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Interview with Ed Sciaky Print-ready version

March 12, 1967

Note: This is the March 12, 1967 interview broadcast as a portion of the WMMR retrospective on January 29, 1974. (Transcribed by Lindsay Moon)

ED Sciaky: Want to do some of the requested songs?

JONI MITCHELL: Let's see. What have we got here? "Night in the City," "Circle Game" -- oh, "From Both Sides, Now." I'm really glad somebody requested that, because that's a very new song, and I've been driving everybody crazy by playing it --

ES: Which one? Which one?

JM: -- twice and three times a night. It's called "From Both Sides, Now."

ES: I haven't heard that one.

JM: I'll play that one first. It -- I should tell people a little bit about it. I was reading a book, and I haven't finished it yet, called "Henderson the Rain King." And there's a line in it that I especially got hung up on that was about when he was flying to Africa and searching for something, he said that in an age when people could look up and down at clouds, they shouldn't be afraid to die. And so I got this idea 'from both sides now.' There are a lot of sides to everything, and so the song is called "From Both Sides, Now."

(Joni performs "Both Sides, Now.")

ES: It's nice. That's a new one.

JM: Very new.

ES: How new is it?

JM: Well, three days.

ES: Well, Philadelphia, you heard it first on -- no, we won't do any of this schtick. I notice you're using that glottal thing that you use --

JM: On "Night in the City."

ES: Yeah. That's a great way to make a song your own. Like nobody else can do it quite that way, right? I don't know how anybody -- well, they'd have to change the melody somewhat, I would imagine.

JM: Well, Lionda could do it because you have sort of two registers, like you can sort of feel two different voices in your throat, can't you?

LIONDA: Mm-hmm.

JM: That's all you have to do. It's a split range.

ES: Have you heard "Night in the City"?

LIONDA: Yeah, I saw it in (inaudible) but I haven't heard it.

ES: Well, you'll have to hear what Joni does with the vocal part. There's a --

JM: It's just two different singing --

LIONDA: Like a falsetto?

JM: Yeah, it is a falsetto thing.

ES: It's not an octave difference, though. What is the difference in key, do you know, from one to the other?

JM: I really don't know. It really isn't as much as it sounds. It's just that one has more husk and the other one is much more clear. And so when you go from husk to clear, it sounds -- it sounds -- like a tenor and a soprano.

ES: From husk to clear sound. From husk to clear.

JM: The huskiness disguises it. Like I can sing the same note two different ways and it's really the same note, but it sounds much lower with all the husks in it.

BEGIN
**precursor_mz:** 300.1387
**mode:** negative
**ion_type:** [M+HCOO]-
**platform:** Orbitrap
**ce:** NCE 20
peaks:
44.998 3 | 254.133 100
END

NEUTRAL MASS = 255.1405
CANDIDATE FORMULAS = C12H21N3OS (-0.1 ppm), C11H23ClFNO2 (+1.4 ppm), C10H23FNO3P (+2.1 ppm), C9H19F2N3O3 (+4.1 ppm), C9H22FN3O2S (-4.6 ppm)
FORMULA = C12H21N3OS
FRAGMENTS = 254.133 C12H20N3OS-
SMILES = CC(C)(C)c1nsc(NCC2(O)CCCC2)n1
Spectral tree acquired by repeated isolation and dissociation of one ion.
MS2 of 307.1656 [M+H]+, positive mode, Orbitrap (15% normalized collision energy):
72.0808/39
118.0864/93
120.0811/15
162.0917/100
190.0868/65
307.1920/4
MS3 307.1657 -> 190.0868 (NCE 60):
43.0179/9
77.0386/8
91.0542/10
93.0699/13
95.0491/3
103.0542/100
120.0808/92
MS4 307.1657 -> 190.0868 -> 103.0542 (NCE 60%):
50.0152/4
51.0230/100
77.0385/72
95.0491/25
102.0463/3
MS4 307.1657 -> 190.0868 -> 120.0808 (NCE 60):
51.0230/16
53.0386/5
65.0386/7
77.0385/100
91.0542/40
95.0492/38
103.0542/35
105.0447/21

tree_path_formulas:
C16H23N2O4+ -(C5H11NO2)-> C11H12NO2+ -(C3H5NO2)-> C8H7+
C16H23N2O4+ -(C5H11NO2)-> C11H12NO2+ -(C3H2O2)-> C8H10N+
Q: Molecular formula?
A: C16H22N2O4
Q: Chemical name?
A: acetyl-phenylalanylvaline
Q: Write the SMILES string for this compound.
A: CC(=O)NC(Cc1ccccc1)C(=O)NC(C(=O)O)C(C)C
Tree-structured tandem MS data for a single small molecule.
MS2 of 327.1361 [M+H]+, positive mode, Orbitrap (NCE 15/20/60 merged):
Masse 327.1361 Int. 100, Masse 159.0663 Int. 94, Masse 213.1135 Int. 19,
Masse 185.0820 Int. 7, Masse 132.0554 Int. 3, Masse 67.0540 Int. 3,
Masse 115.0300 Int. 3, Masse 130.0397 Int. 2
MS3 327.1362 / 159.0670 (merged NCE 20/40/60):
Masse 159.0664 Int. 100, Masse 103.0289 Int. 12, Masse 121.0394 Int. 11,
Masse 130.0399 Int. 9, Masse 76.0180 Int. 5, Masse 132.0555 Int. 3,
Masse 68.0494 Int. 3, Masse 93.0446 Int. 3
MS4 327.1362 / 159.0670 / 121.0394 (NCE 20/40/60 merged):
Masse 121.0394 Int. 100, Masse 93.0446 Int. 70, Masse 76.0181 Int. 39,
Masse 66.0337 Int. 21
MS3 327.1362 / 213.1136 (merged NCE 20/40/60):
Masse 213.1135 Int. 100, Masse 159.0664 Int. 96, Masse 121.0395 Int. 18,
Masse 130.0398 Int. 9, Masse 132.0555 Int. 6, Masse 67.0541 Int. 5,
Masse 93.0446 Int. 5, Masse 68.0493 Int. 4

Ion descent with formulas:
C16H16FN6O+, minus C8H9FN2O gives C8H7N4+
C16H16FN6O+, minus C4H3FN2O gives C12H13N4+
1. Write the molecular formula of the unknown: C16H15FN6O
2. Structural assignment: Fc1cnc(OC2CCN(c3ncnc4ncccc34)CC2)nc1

ES: So it's really more of a quality thing --

JM: Uh-huh.

ES: -- than it is tonal.

JM: Yeah. It's very deceptive.

ES: A woman called earlier this evening and said she heard a singer do "Circle Game" and where can she get ahold of this song?

JM: Oh, well all my songs are available --

ES: She didn't hear you sing it nor did she hear Ian & Sylvia, and I want to ask you about their recording of it, because it didn't flip me when I heard their recording of it, what they did with it, you know.

JM: You didn't like what they did?

ES: No. As a matter of fact I played it -- I got the album -- usually I have a chance to program the albums, and I listen to them at home before I put them on the air. I got the album about an hour before I went on the air, and we just played without listening to it, and I was really disappointed.

JM: It's a very difficult song, you know. You want to combine something that it has with a rock rhythm, and sort of double the mileage on it. It's a very tempting thing to do. And I made the mistake once of orchestrating it and getting a blues band called the Seigel-Schwall Blues Band who are also fine classical musicians to do an arrangement that it had sort of a rhythmic thing. And I tried to do a rock version of it and I lost everything. It's strictly a ballad. But it's very tempting, because it does have a certain thing, like people who do the song from amateurs to professionals find that it has a funny thing that happens, like in their repertoire, that does --

ES: Like an undercurrent? You mean in the song?

JM: Well, it's a very requested song no matter -- I've heard it done well and I've heard it done badly. And it seems to be a good song in their repertoire. And so you're tempted to say well, people seem to like it, it's sort of catchy. If you put a rock beat to it, it would really, really be a hit, but it doesn't work.

ES: Did Ian & Sylvia -- didn't they speed up the tempo somewhat?

JM: They did. I think originally --